• 3,900,000 – Uber drivers worldwide in 2019
  • 36% – U.S. adults who say they used a ride-hailing service in 2018
  • 30% – Uber’s cut of each driver’s fares as of 2019
  • $9.73 – Estimated hourly net income (including tips) of Uber drivers in 2018, factoring in vehicle expenses and Uber’s cut
  • 13 – Major U.S. markets where Uber drivers’ hourly compensation (before taxes) was below the mandated minimum wage in 2018, including the three largest: Chicago, Los Angeles and New York
  • $20,000 – Estimated annual salary, after expenses but before taxes, for an Uber driver working 40 hours per week in 2018
  • $20 million – Amount the Federal Trade Commission fined Uber for falsely claiming its NYC drivers could make $90,000/year in 2017; the company couldn’t produce a single driver who made that much
  • $143 million – Total compensation for Uber’s top five executives in 2018
  • $90 million – Amount pledged by Uber, Lyft and DoorDash to fight a 2019 California law that would classify rideshare workers as employees rather than contractors
  • 0 – Latinx or Black employees who held Uber tech leadership roles in 2018

This article was originally published at In These Times on January 30, 2020 by the editors of In These Times. Reprinted with permission.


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New Jersey hits Uber with $650 million bill for back taxes, this week in the war on workers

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New Jersey says Uber owes $650 million in back taxes and interest for misclassifying workers as independent contractors. This isn’t coming out of nowhere—in 2015, the state notified Uber it owed $54 million in unemployment and disability taxes. Four years later, the number has grown to $523 million in past-due taxes and $119 million in interest and penalties.

No surprise, Uber says it will fight to avoid paying its tab. And the decision that Uber drivers are employees could have major ramifications beyond taxes—refusing to treat its workers as employees is at the heart of Uber’s business model. New Jersey is dealing other blows against that misclassification, including determining former rideshare drivers to have been employees for the purposes of collecting unemployment (one of the taxes Uber hasn’t been paying), and the state Senate is considering legislation cracking down on misclassification. California recently passed such a law, which Uber and other affected companies have said they will spend tens of millions of dollars fighting. A class-action lawsuit against Uber in New Jersey also seeks to escape Uber’s forced arbitration requirement because the drivers in question are involved in interstate commerce.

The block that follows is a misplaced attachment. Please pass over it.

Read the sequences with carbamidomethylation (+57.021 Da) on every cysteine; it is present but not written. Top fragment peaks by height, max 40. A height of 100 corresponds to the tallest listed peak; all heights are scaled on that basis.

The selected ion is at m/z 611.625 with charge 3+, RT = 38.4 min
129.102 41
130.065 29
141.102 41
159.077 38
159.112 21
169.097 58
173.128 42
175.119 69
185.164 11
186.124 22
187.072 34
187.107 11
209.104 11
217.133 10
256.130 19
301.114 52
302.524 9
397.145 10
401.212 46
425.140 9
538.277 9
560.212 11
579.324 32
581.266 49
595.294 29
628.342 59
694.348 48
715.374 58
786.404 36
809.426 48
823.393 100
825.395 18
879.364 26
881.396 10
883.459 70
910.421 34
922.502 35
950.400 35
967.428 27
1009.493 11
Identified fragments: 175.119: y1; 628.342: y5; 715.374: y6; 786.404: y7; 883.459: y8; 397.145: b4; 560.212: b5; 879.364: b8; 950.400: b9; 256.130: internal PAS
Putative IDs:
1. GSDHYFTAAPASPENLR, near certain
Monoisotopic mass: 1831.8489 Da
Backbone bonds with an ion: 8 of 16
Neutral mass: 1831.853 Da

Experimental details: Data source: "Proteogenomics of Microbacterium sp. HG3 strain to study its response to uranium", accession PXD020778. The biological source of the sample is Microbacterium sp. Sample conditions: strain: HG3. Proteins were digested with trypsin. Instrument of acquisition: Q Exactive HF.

Uber’s business model is reliant on violating labor law to exploit workers, and, as the New Jersey case shows, it also cheats states of massive amounts of revenue. Increasingly, that model is under challenge in the states. Following the New Jersey demand for back taxes, the New York Taxi Workers Alliance’s Bhairavi Desai said in a statement, “New Jersey is sending a message that the state’s labor laws aren’t dictated by corporations. It’s time for New York to follow.” It is time, and that would be another major challenge for Uber. At some point, you have to wonder how many big states even a rich company like Uber can afford to keep battling for the right to violate labor laws.

This article was originally published at Daily Kos on November 16, 2019. Reprinted with permission.